# Difference between revisions of "Multiplicative function"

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− | {{ | + | A '''multiplicative function''' <math>f</math> is a [[function]] such that <math>f(x\cdot y) = f(x) \cdot f(y)</math> for all <math>x, y</math>. That is, <math>f</math> [[commute]]s with multiplication. Multiplicative functions arise most commonly in the field of [[number theory]], where an alternate definition is often used: a function from the [[positive integer]]s to the [[complex number]]s is said to be ''multiplicative'' if <math>f(m \cdot n) = f(m) \cdot f(n)</math> for all ''[[relatively prime]]'' <math>m, n</math>. |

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+ | The function <math>f</math> defined on the [[real numbers]] by <math>f(x) = x^2</math> is a simple example of a multiplicative function. | ||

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+ | For a function <math>f : S \to T</math> to be multiplicative, the [[domain]] <math>S</math> and [[range]] <math>T</math> must be [[set]]s with multiplication. Then <math>f(x\cdot y) = f(x) \cdot f(y)</math> means that <math>f</math> preserves the multiplicative structure. One prominent class of functions with this property are [[homomorphism]]s of [[group]]s (where the [[group operation]] is multiplication). | ||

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+ | == Multiplicative functions in number theory == | ||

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+ | Multiplicative functions are of special importance in the field of [[analytic number theory]]. In this context, one works with multiplicative functions <math>f : \mathbb{Z}_{>0} \to \mathbb{C}</math>. | ||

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+ | In this case, one sometimes also defines ''weak multiplicative functions'': a function <math>f: \mathbb{Z}_{>0} \to \mathbb{C}</math> is weak multiplicative if and only if <math>f(mn) = f(m)f(n)</math> for all pairs of ''[[relatively prime]]'' [[positive integer]]s <math>(m, n)</math>. If actually <math>f(mn) = f(m)f(n)</math> for all positive integers <math>m, n</math>, we say that <math>f</math> is ''strongly multiplicative'' (but this notion is of less central importance). | ||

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+ | Examples of multiplicative functions in elementary number theory include the [[identity map]], the [[divisor function]] <math>d(n)</math> that gives the number of [[divisor]]s of the integer <math>n</math>, the [[sum of divisors function]] <math>\sigma(n)</math> that gives the sum of divisors of the integer <math>n</math> (and its generalization <math>\sigma_k(n) = \sum_{d|n}d^k</math>), [[Euler's totient function]] <math>\phi(n)</math>, and the [[Mobius function]] <math>\mu(n)</math>. | ||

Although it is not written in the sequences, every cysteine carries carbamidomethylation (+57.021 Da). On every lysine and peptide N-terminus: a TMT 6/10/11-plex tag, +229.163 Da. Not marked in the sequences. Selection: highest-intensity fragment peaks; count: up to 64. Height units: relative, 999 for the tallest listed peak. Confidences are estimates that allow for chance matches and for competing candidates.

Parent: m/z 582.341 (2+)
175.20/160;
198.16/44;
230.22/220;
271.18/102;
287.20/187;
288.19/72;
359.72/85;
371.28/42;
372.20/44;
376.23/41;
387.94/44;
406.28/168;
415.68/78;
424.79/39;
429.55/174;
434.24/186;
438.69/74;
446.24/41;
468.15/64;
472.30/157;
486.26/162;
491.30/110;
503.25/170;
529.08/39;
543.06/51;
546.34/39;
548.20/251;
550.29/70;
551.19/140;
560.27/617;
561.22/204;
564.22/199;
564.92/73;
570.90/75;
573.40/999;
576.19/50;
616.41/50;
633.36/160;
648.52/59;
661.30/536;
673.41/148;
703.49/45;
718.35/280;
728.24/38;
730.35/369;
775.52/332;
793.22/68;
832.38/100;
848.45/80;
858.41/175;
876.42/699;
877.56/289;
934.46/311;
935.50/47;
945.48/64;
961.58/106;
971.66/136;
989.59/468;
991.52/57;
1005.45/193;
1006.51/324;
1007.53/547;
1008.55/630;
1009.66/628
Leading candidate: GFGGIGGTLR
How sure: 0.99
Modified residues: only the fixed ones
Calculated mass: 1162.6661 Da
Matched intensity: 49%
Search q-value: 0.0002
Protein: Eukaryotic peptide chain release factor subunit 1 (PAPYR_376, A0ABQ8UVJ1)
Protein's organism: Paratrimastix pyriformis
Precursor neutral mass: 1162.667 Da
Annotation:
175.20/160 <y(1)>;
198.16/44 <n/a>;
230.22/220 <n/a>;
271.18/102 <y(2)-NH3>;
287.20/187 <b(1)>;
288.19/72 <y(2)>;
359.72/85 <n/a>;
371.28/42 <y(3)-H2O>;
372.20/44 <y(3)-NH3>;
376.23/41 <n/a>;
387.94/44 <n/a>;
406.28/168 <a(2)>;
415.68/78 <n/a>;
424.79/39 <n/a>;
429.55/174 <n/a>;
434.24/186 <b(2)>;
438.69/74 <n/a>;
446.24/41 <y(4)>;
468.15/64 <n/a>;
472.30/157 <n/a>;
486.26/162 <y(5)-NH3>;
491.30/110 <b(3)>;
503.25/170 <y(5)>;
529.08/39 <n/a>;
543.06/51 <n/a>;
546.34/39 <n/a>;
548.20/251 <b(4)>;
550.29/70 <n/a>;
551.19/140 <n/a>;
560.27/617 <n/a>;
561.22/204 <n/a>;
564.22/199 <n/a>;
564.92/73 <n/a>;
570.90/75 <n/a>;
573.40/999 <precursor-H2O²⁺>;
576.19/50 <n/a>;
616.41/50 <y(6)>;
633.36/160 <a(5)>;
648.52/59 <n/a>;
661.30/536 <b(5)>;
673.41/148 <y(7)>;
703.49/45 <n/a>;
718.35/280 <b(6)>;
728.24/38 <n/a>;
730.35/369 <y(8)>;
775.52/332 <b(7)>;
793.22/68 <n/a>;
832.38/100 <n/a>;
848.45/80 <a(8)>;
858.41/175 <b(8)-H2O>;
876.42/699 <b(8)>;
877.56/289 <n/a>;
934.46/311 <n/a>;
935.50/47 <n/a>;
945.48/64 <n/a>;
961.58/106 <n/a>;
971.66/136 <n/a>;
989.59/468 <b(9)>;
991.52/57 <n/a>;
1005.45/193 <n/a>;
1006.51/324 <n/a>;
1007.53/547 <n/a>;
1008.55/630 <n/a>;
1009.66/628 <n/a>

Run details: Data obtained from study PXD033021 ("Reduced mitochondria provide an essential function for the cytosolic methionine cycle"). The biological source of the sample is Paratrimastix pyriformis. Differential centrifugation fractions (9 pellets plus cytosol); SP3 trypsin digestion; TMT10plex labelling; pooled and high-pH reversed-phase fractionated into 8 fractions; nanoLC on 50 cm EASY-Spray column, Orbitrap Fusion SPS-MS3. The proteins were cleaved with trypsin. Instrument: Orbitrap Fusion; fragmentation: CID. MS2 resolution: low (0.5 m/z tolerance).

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+ | Let <math>f(n)</math> be multiplicative in the number theoretic sense ("weak multiplicative"). Then the function <math>g(n)</math> defined by <cmath>g(n) = \sum_{d|n} f(d)</cmath> is also multiplicative. In this situation, the [[Mobius inversion formula]] allows us to write <math>f(n)</math> in terms of <math>g(n)</math>. | ||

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− | + | {{stub}} | |

+ | [[Category:Definition]] | ||

+ | [[Category:Number theory]] |

## Latest revision as of 11:59, 21 July 2009

A **multiplicative function** is a function such that for all . That is, commutes with multiplication. Multiplicative functions arise most commonly in the field of number theory, where an alternate definition is often used: a function from the positive integers to the complex numbers is said to be *multiplicative* if for all *relatively prime* .

The function defined on the real numbers by is a simple example of a multiplicative function.

For a function to be multiplicative, the domain and range must be sets with multiplication. Then means that preserves the multiplicative structure. One prominent class of functions with this property are homomorphisms of groups (where the group operation is multiplication).

## Multiplicative functions in number theory

Multiplicative functions are of special importance in the field of analytic number theory. In this context, one works with multiplicative functions .

In this case, one sometimes also defines *weak multiplicative functions*: a function is weak multiplicative if and only if for all pairs of *relatively prime* positive integers . If actually for all positive integers , we say that is *strongly multiplicative* (but this notion is of less central importance).

Examples of multiplicative functions in elementary number theory include the identity map, the divisor function that gives the number of divisors of the integer , the sum of divisors function that gives the sum of divisors of the integer (and its generalization ), Euler's totient function , and the Mobius function .

Let be multiplicative in the number theoretic sense ("weak multiplicative"). Then the function defined by is also multiplicative. In this situation, the Mobius inversion formula allows us to write in terms of .

*This article is a stub. Help us out by expanding it.*